About 30 years ago, more or less, I submitted a brief story to the Chicago Tribune Travel Section. It was titled something like, “If You’re a Kid, the Best Parts of a Trip are the Souvenir Stands,” and it was about some of the wonderful places to buy junk and memorabilia along Route 66. I also mentioned to the editor that I had a book in the works. The Tribune rejected that article, but Harriet Choice, the Travel Editor, called me (that was in the days before email) and asked if I’d do a big article on Route 66. The end result was almost an entire Travel Section on Route 66. Harriet and I corresponded a bit, but I lost touch with her even before my first book came out. Fast forward 30 years more or less, and another Tribune luminary, entertainment writer Rick Kogan, has written a story about Route 66 and my books. Probably not coincidently, but certainly surprising to me, I received a request to be Facebook Friends from Harriet Choice. I don’t think she has been following Route 66 for all these years, but it certainly has given me a good feeling to be reconnected with someone who was Really Important to the country’s growing interest in the old highway. Harriet, I do hope you’ve seen Rick’s article. (see review page)
Rick Kogan, radio interviewer extraordinaire and Tribune Entertainment writer, has written a piece on Cy, me, and Route 66 for the March 23 Tribune. Check it out here:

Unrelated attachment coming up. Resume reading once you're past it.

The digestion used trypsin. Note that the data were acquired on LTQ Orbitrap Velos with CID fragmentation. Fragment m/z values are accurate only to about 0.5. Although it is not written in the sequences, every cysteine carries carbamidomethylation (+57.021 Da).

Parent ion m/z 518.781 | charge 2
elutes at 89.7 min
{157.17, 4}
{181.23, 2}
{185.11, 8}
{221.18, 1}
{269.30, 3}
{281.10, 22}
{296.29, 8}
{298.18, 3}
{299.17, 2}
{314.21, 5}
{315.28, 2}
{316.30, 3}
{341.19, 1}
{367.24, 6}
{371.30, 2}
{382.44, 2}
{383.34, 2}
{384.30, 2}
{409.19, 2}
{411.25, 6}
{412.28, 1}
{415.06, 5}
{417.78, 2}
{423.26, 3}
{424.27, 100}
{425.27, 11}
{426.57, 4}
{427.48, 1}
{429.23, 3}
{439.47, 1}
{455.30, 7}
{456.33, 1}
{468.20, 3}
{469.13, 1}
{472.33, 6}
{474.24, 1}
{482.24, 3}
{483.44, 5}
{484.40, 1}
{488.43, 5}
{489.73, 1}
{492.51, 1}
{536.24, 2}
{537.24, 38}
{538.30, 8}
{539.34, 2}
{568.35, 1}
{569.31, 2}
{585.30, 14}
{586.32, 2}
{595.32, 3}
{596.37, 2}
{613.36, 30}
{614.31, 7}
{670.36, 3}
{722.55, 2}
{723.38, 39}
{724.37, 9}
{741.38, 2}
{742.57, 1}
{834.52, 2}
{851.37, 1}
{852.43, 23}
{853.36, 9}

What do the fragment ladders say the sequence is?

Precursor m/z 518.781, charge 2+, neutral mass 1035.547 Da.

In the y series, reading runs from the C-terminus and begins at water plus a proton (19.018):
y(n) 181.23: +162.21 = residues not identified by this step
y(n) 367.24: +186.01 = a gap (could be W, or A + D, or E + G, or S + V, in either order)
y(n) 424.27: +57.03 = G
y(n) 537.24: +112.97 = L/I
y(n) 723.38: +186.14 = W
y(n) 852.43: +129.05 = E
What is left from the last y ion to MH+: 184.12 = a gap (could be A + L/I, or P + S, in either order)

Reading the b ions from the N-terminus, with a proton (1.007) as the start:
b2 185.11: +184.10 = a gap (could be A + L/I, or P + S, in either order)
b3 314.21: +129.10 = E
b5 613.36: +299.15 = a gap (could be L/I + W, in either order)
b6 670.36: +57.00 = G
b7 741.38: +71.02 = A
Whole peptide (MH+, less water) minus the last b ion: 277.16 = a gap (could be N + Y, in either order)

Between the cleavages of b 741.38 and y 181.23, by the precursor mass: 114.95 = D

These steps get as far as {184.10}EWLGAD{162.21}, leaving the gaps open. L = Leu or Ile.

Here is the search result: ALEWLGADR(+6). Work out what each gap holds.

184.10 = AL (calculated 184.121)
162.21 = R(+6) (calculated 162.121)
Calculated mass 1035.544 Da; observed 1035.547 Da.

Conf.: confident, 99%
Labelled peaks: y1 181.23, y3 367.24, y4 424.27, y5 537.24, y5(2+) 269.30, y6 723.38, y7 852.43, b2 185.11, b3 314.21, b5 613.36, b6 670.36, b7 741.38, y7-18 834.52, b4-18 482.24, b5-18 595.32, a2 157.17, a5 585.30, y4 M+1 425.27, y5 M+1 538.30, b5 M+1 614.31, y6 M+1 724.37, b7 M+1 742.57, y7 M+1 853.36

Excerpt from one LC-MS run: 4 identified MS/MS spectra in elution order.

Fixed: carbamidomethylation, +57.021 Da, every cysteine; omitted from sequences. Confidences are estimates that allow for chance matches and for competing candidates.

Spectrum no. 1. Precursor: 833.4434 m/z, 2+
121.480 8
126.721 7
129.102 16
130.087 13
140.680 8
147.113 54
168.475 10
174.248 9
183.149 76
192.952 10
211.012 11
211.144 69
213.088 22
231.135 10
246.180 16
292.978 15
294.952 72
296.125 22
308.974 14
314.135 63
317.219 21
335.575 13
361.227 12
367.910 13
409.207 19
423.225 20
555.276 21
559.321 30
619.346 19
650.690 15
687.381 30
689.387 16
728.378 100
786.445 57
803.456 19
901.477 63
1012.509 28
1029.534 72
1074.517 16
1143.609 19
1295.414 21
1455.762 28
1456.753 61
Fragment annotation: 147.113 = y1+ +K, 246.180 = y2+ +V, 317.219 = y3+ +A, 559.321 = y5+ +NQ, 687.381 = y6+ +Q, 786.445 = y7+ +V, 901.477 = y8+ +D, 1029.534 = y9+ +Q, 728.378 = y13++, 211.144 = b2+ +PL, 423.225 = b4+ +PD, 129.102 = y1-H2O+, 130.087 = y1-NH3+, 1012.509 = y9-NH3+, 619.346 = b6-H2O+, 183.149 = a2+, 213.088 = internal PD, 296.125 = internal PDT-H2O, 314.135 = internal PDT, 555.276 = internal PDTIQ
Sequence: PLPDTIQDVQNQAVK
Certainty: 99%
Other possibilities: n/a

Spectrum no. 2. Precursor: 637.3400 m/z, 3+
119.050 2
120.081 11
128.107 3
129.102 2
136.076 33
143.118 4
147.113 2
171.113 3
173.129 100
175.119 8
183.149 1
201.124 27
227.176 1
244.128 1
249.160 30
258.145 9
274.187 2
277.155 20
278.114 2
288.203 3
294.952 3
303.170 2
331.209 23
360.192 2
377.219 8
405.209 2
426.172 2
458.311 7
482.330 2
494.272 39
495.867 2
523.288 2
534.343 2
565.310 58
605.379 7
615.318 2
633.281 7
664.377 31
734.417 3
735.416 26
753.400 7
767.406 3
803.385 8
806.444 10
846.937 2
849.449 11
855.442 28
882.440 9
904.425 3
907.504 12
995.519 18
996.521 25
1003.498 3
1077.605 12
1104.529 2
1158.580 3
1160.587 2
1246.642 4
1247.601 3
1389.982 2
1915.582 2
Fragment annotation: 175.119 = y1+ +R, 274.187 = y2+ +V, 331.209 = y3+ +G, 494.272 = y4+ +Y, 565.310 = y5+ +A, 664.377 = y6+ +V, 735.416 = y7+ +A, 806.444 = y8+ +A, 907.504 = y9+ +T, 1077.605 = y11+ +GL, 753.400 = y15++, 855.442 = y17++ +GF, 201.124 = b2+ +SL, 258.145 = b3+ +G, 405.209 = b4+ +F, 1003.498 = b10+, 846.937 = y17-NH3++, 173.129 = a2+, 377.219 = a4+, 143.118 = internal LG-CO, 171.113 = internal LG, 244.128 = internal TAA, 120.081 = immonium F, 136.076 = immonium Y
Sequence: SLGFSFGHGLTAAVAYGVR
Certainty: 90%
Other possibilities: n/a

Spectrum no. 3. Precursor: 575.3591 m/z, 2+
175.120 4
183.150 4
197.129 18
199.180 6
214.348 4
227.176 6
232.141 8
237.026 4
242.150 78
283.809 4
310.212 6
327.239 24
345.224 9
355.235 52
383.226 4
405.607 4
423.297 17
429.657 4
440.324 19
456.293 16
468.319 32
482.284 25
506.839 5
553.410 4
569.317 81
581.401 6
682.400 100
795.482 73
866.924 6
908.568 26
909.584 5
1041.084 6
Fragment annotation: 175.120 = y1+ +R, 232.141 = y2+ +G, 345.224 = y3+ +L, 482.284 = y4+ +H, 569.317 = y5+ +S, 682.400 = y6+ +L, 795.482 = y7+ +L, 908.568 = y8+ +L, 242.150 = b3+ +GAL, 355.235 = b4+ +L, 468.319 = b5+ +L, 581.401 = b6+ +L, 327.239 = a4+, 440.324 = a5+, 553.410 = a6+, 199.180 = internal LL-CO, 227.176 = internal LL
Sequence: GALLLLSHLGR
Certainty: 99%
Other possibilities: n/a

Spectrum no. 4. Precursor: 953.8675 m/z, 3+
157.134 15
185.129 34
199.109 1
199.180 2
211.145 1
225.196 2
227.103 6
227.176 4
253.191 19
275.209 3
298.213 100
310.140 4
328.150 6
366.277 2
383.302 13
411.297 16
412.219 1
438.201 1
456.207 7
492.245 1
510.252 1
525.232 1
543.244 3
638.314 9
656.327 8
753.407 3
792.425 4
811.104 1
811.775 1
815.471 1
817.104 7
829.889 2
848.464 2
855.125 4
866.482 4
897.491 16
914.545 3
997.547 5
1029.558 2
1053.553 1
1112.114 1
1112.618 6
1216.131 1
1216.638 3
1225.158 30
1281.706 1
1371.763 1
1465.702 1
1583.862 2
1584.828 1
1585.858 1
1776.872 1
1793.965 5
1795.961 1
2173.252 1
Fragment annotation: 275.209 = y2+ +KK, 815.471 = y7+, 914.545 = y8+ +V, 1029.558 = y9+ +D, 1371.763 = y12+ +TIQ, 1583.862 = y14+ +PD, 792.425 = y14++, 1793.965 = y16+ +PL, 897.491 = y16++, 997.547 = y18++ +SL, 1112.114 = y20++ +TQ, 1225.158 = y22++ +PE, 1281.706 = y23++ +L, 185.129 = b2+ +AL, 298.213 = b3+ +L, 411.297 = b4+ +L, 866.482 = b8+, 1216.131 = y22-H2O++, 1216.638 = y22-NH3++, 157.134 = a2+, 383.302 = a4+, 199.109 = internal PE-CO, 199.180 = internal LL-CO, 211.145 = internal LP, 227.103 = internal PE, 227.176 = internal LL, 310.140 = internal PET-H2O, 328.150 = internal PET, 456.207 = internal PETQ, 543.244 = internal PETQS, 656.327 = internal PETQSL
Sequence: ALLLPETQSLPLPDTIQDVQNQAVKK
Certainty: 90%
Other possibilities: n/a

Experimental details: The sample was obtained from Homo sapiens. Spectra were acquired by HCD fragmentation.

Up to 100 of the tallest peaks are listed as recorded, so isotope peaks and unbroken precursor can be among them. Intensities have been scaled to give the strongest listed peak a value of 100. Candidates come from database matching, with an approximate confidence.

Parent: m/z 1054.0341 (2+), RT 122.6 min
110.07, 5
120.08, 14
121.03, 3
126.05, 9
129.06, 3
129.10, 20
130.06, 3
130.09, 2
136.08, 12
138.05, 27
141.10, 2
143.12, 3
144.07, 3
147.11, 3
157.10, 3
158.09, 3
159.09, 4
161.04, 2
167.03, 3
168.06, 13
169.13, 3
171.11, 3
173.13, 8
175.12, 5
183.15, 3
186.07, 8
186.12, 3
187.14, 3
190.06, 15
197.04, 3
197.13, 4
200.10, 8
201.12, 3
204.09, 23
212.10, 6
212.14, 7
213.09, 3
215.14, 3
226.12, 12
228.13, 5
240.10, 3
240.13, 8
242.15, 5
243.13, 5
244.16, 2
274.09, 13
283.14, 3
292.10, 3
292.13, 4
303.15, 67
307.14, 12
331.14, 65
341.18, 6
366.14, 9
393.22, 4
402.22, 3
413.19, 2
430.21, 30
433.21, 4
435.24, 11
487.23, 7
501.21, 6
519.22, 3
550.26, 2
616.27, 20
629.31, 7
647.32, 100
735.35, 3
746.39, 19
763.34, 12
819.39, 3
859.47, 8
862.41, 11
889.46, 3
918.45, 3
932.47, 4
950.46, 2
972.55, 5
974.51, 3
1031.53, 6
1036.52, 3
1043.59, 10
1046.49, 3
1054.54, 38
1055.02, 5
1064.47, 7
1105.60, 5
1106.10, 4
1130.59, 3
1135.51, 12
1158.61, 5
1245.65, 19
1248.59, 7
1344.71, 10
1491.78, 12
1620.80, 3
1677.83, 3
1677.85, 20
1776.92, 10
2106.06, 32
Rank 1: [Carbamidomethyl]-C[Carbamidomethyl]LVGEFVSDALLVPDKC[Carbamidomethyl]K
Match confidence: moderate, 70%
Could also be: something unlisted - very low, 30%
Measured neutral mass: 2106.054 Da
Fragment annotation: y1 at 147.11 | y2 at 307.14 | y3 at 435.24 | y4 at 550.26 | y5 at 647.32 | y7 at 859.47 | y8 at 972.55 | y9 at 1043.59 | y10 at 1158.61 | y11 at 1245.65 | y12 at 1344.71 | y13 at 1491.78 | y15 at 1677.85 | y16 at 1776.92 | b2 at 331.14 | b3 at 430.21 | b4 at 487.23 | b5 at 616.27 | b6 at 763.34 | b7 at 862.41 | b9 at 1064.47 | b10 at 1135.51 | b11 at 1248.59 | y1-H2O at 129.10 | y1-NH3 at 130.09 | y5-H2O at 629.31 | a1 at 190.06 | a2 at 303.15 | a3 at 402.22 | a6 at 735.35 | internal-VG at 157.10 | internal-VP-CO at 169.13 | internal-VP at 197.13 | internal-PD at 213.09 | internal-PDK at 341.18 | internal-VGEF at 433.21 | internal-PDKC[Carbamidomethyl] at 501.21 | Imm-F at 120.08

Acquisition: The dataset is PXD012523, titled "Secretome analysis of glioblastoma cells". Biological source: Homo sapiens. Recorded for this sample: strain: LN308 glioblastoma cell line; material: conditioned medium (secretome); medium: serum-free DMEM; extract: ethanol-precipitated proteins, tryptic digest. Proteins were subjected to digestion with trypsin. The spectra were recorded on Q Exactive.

CHICAGO TRIBUNE, March 23, 2016
Read the Chicago Tribune Story.
Road trip? Route 66 still holds historical, poetic power
This is the time of year here when that phrase can be a call of the wild for those of us who yearn to escape the drudgery of our daily lives, break the routine, just take off. Those two words suggest the unexpected, the excitement, the freedom of it all, even if the nation’s interstate highways can seem like franchise-dotted dullways from one place to another.
It was not always so. “When it was born, traveling Route 66 was an adventure,” writes Susan Croce Kelly in her book “Route 66: The Highway and Its People.” “For fifty nine years that highway was a factor in millions of trips, vacations, and relocations. … Over the years it became a highway the country could not forget.”
She says, “You know that feeling you have when you’re 20 that you can do anything? That’s what Route 66 represents.”